The battle lines between union-busting British Airways (BA) boss Willie Walsh and 14,000 cabin crew workers have been drawn. Walsh is intent on slashing jobs, cutting pay and ripping up working agreements; he has already imposed damaging cuts on cabin crew numbers without agreement with the workers’ Unite union. But workers are refusing to take it – and have hit him with plans for a spectacular 12-day strike. Cabin crew delivered a massive 92 percent vote for action with over 80 percent turning out to vote in the ballot. This magnificent result shows the strength of feeling and determined spirit to fight that exists among workers. One stated "We worked hard in the good times and made BA lots of profits. They should have kept some of that money for the bad times. It’s not our fault that we’re now in a recession. I have to pay my mortgage and my bills, yet BA wants to cut my wages.” Walsh says he needs to make cuts to save money, and much of the media will back him up on this ridiculous claim. But what he’s really interested in is union-busting – and the workers know it.
Walsh built his callous reputation when he was chief executive of the Irish airline Aer Lingus – where he slashed a third of the workforce and pushed privatisation. “What BA really wants is to end the union,” another claimed. “We know Willie Walsh is a bully because we saw what he did at Aer Lingus. But I’m not worried because we are strong.” Walsh expects workers to swallow the cuts – while he grabs thousands of pounds. Last year he got a pay rise of 6 percent. Makes the blood boil, doesn't it? His basic salary was £735,000, compared to a basic wage of around £18,700 for a cabin crew member. On top of this, BA, which claims it has no money, threw an extra £90,000 into his pension fund. Walsh is proud of his bullying reputation. As he put it when he was at Aer Lingus, “A reasonable man gets nowhere in negotiations.” But this time he may be in for a shock. Bosses everywhere will be watching this battle closely. They know that if Walsh is pushed back then other workers facing similar attacks will have more confidence to fight. BA gives a snapshot of the bitterness that exists everywhere – and shows the potential for resistance to break through.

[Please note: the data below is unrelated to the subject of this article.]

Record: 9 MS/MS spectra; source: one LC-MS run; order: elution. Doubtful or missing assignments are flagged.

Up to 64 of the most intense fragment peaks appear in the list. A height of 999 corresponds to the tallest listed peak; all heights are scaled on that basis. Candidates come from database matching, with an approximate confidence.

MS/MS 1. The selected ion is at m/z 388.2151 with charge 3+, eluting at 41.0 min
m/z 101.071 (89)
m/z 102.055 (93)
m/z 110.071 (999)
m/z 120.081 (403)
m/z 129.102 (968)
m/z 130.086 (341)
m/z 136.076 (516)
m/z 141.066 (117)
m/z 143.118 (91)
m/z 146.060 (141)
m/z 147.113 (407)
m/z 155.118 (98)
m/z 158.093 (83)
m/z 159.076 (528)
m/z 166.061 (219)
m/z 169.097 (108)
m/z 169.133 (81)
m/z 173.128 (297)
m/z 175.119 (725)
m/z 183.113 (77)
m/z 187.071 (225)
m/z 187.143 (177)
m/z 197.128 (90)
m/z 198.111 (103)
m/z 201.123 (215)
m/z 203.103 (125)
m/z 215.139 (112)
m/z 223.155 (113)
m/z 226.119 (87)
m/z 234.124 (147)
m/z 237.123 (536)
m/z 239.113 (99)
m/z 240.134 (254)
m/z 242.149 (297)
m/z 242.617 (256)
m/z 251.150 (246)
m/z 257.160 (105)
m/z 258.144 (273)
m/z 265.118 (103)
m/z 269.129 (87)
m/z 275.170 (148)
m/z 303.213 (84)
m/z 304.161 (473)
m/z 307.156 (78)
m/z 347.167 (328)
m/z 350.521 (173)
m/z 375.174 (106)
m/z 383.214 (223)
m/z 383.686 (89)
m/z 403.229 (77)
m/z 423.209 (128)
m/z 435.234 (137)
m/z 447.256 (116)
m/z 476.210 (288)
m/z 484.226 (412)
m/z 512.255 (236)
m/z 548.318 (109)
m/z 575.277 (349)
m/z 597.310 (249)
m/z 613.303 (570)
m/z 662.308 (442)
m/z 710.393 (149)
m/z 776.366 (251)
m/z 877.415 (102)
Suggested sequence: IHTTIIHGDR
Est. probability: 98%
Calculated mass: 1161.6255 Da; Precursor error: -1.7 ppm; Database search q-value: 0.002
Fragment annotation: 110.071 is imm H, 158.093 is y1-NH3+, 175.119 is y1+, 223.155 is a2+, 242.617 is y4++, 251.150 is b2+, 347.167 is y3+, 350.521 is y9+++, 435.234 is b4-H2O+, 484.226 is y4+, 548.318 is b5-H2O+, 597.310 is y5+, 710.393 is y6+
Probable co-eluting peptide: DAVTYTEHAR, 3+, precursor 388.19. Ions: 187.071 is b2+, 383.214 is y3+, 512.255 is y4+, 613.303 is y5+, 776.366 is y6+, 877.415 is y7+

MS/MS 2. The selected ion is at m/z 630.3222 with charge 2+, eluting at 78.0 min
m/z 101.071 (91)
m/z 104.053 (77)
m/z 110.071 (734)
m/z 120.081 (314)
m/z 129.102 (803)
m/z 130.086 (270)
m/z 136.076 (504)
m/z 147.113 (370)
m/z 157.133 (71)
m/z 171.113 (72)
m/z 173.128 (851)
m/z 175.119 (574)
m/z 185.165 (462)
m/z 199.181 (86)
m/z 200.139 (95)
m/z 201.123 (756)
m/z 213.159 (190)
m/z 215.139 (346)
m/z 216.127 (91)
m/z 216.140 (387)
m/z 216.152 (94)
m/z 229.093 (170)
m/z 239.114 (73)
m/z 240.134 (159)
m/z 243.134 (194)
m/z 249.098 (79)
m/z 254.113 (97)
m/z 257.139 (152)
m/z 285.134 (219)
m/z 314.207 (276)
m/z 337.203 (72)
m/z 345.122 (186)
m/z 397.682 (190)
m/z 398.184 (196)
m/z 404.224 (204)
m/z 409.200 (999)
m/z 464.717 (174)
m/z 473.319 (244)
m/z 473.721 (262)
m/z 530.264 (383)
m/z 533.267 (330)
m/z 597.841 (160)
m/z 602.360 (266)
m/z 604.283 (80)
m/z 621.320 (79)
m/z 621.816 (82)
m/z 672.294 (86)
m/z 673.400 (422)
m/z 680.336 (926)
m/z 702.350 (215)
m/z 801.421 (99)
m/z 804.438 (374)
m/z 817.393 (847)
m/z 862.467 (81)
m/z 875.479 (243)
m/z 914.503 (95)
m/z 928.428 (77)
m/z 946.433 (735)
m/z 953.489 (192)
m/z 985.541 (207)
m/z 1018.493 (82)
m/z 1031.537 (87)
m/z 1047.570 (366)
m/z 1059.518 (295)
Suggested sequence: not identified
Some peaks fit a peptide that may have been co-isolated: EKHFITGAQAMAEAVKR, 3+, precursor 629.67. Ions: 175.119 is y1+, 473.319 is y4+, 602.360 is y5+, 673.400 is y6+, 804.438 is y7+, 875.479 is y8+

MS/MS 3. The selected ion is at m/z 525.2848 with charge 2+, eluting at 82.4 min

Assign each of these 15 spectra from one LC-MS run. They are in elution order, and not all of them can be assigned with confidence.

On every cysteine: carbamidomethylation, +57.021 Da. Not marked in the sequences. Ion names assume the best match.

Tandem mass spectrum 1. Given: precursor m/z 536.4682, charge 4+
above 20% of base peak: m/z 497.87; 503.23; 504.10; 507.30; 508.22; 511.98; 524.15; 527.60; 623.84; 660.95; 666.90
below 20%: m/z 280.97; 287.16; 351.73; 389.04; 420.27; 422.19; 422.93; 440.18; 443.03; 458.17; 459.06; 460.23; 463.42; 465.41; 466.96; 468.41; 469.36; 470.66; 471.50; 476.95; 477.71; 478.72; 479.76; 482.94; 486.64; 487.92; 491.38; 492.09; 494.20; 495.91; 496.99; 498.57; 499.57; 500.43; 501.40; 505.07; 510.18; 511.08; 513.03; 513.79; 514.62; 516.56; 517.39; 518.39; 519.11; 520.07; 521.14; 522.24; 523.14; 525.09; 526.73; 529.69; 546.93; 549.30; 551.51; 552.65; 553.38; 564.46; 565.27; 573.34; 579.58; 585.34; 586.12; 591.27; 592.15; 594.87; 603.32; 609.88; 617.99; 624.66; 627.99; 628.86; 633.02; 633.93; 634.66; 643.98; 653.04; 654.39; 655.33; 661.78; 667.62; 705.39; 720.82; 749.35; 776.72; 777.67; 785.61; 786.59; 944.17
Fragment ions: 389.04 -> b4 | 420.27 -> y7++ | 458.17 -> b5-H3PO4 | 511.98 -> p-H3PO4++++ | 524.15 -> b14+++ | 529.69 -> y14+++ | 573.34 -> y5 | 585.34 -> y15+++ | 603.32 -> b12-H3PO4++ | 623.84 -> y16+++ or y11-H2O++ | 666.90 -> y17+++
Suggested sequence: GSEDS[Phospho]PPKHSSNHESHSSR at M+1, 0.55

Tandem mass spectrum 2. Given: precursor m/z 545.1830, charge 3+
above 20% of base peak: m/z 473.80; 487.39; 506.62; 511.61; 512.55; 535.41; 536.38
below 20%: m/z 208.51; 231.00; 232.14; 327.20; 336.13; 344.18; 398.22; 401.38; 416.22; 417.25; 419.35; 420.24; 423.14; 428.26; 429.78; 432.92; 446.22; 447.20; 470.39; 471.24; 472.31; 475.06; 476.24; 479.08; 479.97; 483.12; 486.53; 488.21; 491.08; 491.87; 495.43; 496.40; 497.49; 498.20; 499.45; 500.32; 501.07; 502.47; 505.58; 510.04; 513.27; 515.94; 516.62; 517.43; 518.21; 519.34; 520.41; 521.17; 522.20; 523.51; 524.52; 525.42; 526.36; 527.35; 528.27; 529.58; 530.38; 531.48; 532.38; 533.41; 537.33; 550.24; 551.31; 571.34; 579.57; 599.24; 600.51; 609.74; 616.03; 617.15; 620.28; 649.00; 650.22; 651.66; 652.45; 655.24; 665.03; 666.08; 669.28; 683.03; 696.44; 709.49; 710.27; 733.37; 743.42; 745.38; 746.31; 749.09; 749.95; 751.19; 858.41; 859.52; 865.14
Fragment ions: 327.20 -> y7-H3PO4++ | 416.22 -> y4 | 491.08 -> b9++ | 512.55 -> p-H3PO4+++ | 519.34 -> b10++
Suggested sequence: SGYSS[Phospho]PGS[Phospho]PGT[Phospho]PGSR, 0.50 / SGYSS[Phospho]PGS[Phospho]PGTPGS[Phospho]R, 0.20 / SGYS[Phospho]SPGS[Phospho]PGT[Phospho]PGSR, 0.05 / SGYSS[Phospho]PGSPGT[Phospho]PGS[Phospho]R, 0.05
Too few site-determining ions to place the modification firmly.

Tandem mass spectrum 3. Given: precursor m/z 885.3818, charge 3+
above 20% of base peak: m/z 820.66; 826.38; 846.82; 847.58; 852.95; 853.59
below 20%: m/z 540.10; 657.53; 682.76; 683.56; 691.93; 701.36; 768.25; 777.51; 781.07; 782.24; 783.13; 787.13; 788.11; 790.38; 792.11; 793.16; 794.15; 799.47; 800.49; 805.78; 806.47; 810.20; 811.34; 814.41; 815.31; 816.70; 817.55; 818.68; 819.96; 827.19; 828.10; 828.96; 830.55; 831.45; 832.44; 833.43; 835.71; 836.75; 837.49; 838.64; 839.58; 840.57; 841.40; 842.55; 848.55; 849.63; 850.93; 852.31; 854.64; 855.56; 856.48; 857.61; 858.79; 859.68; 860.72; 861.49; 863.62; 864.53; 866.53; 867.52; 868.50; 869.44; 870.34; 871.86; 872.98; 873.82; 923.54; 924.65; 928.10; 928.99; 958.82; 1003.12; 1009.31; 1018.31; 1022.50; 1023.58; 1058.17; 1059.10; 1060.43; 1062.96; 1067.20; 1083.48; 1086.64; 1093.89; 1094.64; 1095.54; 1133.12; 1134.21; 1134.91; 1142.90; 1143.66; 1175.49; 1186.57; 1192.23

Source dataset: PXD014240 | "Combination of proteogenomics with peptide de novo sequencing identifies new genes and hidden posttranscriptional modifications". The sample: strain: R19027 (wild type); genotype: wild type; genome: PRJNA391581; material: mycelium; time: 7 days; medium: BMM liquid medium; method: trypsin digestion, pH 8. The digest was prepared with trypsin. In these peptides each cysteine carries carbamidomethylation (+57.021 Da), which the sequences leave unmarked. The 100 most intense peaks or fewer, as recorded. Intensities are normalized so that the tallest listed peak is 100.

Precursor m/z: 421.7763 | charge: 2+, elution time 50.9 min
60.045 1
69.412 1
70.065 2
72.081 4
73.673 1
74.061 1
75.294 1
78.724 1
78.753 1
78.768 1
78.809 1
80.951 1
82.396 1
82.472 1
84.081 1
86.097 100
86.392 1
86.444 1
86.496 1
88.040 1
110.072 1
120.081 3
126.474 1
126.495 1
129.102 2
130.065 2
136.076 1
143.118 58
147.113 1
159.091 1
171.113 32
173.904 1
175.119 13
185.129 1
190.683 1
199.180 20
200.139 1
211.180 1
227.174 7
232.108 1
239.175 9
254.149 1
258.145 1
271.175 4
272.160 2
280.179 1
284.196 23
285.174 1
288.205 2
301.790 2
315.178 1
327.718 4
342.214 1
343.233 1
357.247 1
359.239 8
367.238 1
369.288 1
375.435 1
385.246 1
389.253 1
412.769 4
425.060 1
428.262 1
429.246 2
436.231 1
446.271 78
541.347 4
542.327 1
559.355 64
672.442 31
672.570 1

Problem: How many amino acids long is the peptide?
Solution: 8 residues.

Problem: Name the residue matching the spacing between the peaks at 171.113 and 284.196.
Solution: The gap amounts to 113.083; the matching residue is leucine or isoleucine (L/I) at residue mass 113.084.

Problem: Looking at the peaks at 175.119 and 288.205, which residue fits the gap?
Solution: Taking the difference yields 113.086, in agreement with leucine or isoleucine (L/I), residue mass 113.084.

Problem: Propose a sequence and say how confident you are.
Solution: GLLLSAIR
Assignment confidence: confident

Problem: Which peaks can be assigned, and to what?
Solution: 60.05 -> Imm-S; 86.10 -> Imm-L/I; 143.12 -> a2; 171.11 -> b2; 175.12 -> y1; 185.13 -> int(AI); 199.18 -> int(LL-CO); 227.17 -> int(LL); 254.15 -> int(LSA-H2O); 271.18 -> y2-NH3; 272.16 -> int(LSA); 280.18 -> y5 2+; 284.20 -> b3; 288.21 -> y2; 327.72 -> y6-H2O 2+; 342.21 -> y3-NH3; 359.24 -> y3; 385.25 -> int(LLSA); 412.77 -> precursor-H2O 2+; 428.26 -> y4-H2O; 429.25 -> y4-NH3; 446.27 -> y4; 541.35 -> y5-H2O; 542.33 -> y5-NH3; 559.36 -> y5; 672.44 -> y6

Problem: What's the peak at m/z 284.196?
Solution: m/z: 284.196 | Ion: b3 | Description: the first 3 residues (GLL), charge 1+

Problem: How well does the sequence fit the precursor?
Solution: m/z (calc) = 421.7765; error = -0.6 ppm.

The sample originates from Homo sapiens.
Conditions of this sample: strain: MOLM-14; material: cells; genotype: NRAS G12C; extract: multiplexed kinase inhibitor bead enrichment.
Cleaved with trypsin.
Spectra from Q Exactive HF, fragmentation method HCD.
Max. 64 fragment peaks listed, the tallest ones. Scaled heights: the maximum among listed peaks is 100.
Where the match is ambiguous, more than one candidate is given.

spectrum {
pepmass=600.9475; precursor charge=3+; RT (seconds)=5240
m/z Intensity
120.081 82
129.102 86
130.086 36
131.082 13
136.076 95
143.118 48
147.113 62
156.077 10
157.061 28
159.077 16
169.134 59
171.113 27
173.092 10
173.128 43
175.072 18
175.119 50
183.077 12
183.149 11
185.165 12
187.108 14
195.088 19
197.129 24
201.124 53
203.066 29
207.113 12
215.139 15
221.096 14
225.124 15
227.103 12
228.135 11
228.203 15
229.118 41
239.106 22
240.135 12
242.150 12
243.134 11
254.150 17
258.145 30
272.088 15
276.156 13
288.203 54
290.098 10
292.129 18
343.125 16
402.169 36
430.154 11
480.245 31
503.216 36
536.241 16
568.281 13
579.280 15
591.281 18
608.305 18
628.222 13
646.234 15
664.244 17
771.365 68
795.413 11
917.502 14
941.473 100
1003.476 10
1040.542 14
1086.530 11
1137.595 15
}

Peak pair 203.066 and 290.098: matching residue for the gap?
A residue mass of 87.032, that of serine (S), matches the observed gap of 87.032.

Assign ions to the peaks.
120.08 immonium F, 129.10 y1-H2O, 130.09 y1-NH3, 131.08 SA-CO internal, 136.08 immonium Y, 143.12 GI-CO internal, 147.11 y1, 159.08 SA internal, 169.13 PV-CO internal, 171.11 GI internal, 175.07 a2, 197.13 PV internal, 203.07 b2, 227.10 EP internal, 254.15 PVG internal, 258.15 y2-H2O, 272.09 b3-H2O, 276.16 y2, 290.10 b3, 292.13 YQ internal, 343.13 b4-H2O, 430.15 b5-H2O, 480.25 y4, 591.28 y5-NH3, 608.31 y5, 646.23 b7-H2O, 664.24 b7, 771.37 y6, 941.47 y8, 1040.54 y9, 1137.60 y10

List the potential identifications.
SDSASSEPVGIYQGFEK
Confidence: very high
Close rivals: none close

British Airways (BA) has won a court injunction to stop some 14,000 cabin crew workers from taking strike action; they were set to begin a 12-day strike on Tuesday. The injunction does not resolve any of the issues that led workers into a dispute. Unions should not allow an unelected judge to overrule the democratic vote of thousands of workers. They should defy the law and continue the fight to stop BA’s cuts. Cabin crew workers in the Unite union voted by over 92 percent on an 80 percent turnout in favour of strikes to fight BA plans to slash jobs, cut and freeze pay and cut allowances. The fact that BA imposed cuts on workers without union agreement last month has angered workers. Despite the overwhelming vote for action the court accepted BA management's position that the union had not correctly balloted its members on the strike action. The management argued that because some staff in the process of leaving the company had been balloted industrial relations law had been breached. Unite stated that this was a "disgraceful day for democracy" and that it would reballot if the dispute wasn't resolved. Talks are currently continuing between BA management and Unite. The mood among BA cabin crew is angry and the strength of the vote shows how determined workers are to fight BA’s cuts. They have the potential to win and they should make sure that union leaders don't throw it away.